One of the worst scenarios I can picture is my wife becoming pregnant and during delivery needing blood. In that case, no matter what, I would attempt, even if it meant lawyers or whatever, to make sure she got it to save the child. As my wife is anemic, this is a very plausible scenario. If my wife were so far gone into dubhood as to refuse blood to save a baby though...I'm not sure what would happen afterward as far as our marriage.
I would have to respect my wifes wishes. If we expect our JW mates to respect our disbeif of WTS teaching, we likewise have to respect their belief in it. We all must find our own way.
Speaking from strictly a PERSONAL point of view, not professional, of what I would do with MY relatives and my relatives only. I would make sure the blood was administered and would not tell the person. I know what the society says about those who have been given transfusions against their will not being "bloodguilty" they are innocent. Fine...I'll stand before their God to be judged then.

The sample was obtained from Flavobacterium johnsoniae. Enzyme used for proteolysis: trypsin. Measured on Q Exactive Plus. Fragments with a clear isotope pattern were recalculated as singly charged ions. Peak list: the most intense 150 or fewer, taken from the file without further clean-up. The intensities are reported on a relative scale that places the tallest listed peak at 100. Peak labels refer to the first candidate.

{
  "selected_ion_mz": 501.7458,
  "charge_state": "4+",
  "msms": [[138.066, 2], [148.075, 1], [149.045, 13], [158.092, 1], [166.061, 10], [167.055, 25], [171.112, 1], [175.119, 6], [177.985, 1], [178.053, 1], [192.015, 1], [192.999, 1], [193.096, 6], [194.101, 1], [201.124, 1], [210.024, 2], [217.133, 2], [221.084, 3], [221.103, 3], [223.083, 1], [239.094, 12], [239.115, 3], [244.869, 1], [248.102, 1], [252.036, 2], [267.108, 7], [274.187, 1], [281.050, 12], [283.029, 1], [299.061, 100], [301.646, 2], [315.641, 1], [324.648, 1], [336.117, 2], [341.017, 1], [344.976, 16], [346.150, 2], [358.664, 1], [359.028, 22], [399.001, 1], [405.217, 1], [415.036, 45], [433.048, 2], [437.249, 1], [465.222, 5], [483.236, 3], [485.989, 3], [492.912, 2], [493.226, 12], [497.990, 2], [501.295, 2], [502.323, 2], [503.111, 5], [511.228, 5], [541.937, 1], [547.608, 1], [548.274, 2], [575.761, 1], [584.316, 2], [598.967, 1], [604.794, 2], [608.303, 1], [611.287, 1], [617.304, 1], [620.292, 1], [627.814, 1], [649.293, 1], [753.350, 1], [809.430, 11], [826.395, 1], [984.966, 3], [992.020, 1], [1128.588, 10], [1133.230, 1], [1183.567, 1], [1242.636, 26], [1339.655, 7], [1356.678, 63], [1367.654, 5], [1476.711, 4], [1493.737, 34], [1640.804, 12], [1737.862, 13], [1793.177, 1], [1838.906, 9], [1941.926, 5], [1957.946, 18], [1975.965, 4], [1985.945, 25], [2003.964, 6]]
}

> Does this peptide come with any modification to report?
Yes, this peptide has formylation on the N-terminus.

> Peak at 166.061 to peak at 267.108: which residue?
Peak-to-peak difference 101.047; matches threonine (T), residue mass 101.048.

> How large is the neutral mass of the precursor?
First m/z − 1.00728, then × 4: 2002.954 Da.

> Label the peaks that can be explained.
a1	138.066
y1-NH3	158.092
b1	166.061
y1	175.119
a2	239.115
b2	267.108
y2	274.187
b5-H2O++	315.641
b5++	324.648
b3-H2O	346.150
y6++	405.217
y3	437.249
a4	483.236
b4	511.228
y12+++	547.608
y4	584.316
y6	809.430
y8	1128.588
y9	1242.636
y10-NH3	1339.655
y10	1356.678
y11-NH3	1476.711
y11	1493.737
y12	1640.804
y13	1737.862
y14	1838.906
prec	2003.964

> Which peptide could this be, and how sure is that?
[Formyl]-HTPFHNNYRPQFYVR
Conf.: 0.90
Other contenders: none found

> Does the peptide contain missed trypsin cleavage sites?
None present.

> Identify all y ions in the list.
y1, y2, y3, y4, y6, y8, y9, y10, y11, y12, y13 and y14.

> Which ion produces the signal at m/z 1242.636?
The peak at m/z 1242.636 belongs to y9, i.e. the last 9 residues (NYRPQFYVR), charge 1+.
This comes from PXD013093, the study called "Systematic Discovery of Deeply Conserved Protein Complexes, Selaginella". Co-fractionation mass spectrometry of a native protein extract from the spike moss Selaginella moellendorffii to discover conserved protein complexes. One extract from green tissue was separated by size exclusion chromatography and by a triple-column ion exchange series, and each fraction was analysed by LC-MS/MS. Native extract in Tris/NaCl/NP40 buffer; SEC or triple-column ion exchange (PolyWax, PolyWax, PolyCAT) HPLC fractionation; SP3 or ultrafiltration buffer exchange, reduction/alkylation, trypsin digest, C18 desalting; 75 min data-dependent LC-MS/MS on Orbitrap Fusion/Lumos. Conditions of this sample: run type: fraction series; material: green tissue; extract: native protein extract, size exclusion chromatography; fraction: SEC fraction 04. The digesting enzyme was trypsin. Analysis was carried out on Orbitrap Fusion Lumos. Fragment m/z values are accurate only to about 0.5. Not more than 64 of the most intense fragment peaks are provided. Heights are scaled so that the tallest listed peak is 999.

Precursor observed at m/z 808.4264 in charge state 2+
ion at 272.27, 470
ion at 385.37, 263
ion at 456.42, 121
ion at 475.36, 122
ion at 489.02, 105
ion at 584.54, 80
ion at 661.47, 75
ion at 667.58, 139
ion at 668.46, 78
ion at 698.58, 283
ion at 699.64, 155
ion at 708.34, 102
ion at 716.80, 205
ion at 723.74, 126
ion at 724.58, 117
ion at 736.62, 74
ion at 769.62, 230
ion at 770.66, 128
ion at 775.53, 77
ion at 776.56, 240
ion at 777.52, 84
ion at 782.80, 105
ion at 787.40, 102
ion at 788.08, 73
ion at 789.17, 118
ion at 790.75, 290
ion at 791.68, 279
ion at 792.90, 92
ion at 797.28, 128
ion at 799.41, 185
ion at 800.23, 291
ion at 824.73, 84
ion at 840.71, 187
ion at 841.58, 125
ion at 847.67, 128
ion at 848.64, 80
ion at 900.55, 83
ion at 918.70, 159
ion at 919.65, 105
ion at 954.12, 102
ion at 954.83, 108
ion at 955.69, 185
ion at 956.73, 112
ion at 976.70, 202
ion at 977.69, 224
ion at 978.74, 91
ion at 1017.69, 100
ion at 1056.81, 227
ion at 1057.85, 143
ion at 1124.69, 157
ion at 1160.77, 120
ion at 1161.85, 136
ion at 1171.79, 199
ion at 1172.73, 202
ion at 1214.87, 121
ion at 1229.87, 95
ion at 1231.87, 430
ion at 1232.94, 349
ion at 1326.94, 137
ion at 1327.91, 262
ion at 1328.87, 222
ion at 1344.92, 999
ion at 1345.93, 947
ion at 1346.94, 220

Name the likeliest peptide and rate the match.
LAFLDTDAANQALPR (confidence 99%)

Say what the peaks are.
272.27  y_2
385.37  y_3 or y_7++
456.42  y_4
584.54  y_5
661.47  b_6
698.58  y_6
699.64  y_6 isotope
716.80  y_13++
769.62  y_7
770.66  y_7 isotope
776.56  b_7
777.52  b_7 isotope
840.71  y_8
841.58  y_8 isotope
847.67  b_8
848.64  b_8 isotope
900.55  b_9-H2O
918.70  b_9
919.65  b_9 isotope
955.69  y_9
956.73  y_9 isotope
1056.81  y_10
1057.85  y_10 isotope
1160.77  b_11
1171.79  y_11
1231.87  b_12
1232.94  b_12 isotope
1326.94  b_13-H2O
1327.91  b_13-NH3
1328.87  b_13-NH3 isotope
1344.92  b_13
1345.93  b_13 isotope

Just because a child doesn't like taking medicine or believes putting salve on a wound is evil...I'm not going to let fear and ignorance dictate whether someone lives or dies.
She did. I didn't force it. Probably couldn't have anyway, against the papers she signed stating she would not accept it, along with her emphatic and repeated refusals. But if the docs at the hospital weren't so highly ethical, and the opportunity presented itself, I would probably have gone along with Evil Force's line of reasoning and snuck in a few units, at least during the time she was not expected to pull through. She was unconscious for almost a month. It was awful.
what garybuss and evilforce said.
i have a lack of respect for religion. this particular religion, along with others, have spilled enough blood in the name of superstition aka "faith". screw them.
if she finds out, and leaves me, oh well. at least she's alive.